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Road Blocks in Science

February 28, 2017

Dr. Robert Fox is here with us to expand on his book, Science without Frontiers. Taking inspiration from earlier lectures, Fox dives into the history of scientific innovation and the ideologies behind these advancements. Whatever the aspirations of individual scientists or the status of projects underway, science is always subject to surveillance and the interference of shifting political agendas. Today, Fox gives a few real-life examples of the ways that politics have affected scientific inquiry throughout history.


Science without Frontiers had its origins in the three lectures that I gave at Oregon State University, Corvallis, as Horning Visiting Fellow in the Humanities in May 2013. When I gave the lectures, I had no idea that, barely three years on, the ideals of the free exchange of knowledge and the free movement of people would assume the immediacy that they have today. In the lectures, I addressed the challenges and aspirations that came, from the mid-nineteenth century, with the accelerating proliferation of scientific books, specialized journals, and press and conference reports. In the face of the growing volume and diversity of knowledge, the procedures of information retrieval assumed unprecedented importance. In the sciences, responses to what was widely seen as a crisis of overload included abstracting journals (Pharmaceutisches Centralblatt was the first of them in 1830) and a new generation of bibliographies and other finding aids.

It is tempting to interpret such innovations as a simple response to a practical problem. But in Science without Frontiers I argue that the push to facilitate the access to scientific knowledge and promote its circulation was also driven by a broader, universalist ideology with a strong pacifist streak. When two Belgian lawyers, Paul Otlet and Henri La Fontaine, launched their International Institute of Bibliography in Brussels in 1895, they did so in the belief that in cataloguing the sources of human knowledge in all its forms, they were taking a first step on a road to a world at peace. Their guiding principle was straightforward: so long as knowledge was open to all and nations and their peoples communicated freely with one another, war between them would be inconceivable.

A similar motivation fired the Norwegian-American sculptor, Hendrik Christian Andersen, who published his plan for a utopian city that he conceived as a World Centre of Communication in 1913, when the tide of universalist sentiment was at its height. Within months, however, the Great War dealt a fatal blow to Andersen's hopes and seriously inhibited the work of the International Institute of Bibliography. Quite suddenly, sciene became the property of the belligerent nations, with consequences in the development of poison gases and other science-based weapons.

In important ways, the coming of peace in 1918 did little to allay wartime enmities. The exclusion of German scientists from conferences under the aegis of the newly established International Research Council (IRC) and the associated ban on the use of the German language at the IRC's conferences constituted assaults on the universalist ideals to which the scientific world had adhered, or at least paid lip service, since the beginnings of modern science in the seventeenth century. And worse was to come. The consolidation of totalitarian regimes in the 1920s and 1930s, in Soviet Russia, Italy, Germany and Spain, resulted in the subordination of the scientific communities of these countries to what their governments variously construed as their national interests. The hardships that Nazi authorities inflicted on Jewish scientists were all too symptomatic of a rejection of any notion of science as a part of a seamless web of learned culture.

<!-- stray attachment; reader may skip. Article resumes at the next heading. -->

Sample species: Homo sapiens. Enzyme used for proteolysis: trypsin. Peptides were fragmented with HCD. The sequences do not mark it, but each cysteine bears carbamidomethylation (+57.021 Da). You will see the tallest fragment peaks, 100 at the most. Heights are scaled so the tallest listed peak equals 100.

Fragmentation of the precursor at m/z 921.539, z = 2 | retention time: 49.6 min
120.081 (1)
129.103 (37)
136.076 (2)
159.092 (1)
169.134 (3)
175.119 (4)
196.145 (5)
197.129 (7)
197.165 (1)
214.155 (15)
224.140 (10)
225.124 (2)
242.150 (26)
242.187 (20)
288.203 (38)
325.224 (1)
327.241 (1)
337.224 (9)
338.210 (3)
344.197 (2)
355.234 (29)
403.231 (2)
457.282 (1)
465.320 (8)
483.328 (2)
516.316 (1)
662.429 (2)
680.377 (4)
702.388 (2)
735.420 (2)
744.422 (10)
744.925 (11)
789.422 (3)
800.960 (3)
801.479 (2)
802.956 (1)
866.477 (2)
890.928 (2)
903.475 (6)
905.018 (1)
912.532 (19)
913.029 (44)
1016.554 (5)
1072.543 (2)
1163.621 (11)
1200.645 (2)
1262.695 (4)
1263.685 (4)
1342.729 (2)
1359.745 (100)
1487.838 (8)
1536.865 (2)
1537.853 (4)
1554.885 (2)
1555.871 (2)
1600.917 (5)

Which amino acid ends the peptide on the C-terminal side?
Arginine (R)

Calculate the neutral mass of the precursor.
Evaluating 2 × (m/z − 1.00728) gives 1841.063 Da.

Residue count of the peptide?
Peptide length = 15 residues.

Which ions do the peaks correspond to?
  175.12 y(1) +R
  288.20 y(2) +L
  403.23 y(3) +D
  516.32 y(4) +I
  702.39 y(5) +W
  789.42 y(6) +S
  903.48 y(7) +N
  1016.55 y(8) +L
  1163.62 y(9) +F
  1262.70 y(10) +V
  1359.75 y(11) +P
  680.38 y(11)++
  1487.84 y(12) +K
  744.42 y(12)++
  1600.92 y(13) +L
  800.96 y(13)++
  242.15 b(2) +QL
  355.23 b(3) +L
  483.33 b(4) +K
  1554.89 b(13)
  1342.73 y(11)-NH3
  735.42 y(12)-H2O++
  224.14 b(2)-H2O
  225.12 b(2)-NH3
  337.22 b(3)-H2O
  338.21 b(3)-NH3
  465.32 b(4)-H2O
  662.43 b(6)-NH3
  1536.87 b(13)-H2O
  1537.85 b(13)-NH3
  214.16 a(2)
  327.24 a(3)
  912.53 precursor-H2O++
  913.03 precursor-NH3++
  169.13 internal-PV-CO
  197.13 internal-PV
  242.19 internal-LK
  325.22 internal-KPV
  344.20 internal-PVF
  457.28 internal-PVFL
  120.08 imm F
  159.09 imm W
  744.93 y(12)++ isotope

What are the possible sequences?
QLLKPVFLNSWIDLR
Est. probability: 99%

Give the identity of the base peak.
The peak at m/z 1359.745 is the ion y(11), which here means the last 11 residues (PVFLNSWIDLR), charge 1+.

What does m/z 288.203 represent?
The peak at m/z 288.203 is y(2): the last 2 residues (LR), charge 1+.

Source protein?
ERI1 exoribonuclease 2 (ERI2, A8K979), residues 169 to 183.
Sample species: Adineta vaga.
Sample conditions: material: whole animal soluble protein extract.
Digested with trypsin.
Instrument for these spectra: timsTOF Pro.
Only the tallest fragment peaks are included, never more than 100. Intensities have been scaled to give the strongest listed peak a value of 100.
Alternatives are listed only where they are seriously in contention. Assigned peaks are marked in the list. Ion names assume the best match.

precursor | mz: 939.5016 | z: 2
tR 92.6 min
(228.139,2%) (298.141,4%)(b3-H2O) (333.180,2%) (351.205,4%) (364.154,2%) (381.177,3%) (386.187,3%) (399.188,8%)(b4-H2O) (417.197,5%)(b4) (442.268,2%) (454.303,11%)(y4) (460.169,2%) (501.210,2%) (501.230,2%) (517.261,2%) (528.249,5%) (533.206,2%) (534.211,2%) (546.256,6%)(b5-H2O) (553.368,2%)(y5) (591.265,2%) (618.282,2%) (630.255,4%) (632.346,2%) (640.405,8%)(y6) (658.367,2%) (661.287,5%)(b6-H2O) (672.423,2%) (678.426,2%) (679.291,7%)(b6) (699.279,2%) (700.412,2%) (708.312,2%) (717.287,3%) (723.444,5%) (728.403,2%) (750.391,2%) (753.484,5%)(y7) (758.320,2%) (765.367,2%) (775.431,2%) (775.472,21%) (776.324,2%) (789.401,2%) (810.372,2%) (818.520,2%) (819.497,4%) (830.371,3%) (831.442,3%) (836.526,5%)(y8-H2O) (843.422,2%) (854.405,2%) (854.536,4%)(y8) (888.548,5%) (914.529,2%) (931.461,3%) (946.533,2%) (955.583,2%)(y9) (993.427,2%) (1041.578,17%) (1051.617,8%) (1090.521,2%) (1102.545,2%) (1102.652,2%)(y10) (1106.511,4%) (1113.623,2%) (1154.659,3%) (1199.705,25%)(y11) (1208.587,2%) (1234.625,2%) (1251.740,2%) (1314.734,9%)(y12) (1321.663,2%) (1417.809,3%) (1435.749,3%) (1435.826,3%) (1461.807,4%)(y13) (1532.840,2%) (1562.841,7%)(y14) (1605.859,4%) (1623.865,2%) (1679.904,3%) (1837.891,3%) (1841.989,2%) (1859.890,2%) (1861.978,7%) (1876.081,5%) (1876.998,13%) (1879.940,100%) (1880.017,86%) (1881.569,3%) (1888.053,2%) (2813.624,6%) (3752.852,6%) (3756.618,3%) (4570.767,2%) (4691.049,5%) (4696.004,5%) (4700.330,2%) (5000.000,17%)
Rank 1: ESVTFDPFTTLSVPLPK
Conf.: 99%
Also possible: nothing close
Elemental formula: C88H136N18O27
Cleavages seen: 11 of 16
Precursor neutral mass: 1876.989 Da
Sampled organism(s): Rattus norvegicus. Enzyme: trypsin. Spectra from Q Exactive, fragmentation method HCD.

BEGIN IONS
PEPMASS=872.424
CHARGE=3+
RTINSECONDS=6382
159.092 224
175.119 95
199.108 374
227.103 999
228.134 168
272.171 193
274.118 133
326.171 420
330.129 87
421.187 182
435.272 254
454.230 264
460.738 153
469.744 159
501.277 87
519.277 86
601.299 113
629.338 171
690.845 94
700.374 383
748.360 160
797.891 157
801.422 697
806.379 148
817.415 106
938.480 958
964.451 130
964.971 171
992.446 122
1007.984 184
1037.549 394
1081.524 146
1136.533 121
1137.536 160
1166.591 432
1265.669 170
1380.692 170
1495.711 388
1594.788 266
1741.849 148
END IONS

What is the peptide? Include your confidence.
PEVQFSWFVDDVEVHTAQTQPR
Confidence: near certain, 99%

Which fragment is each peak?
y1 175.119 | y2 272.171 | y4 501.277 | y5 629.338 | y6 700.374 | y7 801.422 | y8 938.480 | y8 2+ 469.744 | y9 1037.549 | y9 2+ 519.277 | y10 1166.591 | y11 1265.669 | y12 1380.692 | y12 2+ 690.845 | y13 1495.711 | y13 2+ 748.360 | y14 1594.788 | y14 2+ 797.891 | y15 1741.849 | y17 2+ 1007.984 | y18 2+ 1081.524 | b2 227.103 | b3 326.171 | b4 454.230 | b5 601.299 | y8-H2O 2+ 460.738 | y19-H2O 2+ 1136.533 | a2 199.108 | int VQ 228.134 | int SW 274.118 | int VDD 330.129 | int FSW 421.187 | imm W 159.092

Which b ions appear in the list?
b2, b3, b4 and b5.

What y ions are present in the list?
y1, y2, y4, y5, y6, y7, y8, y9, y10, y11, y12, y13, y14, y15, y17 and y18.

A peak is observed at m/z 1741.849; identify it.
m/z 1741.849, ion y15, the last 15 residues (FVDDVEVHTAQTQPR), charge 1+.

A second world war only reinforced that rejection, as scientists were again called upon to serve their countries and turn away from their worldwide disciplinary communities. Even in the darkest days, however, the universalist dream did not completely die, and it re-emerged strongly iin the post-war creation of the United Nations Educational Scientific and Cultural Organization (UNESCO). UNESCO's declared aim of promoting "the free exchange of ideas and knowledge" was precisely that of Otlet, La Fontaine, and Andersen, and since 1946 its initiatives have done much to transcend the barriers of nationhood, race, and language, while respecting the distinctiveness of cultures.

Even in the institution of UNESCO's power and influence, however, the passage from precept to practice has never been easy. Certain British and American administrations have viewed UNESCO's actions as unsupportive, even subversive, of their particular national interests, and they have withdrawn or diminished their support. And now, in our day, we find universalist ideals on the back foot once again as impediments to the free movement of peoples and the ideas and talents they bring with them show signs of being strengthened, not diminished. In the name of a recovery of control over our borders, a post-Brexit Britain seems intent on breaking with the UK's hard-won integration in the networks of European science, despite the intellectual and financial benefits that integration has brought for so long.

If science is to be pursued "without frontiers," we need to be sensitive to what is afoot. As history shows and this short book reminds us, frontiers that we may feel to have been removed or made less formidable have a nasty habit of re-emerging in the press of political events. In the present circumstances, that should be a matter of profound concern for all of us, scientists and non-scientists alike.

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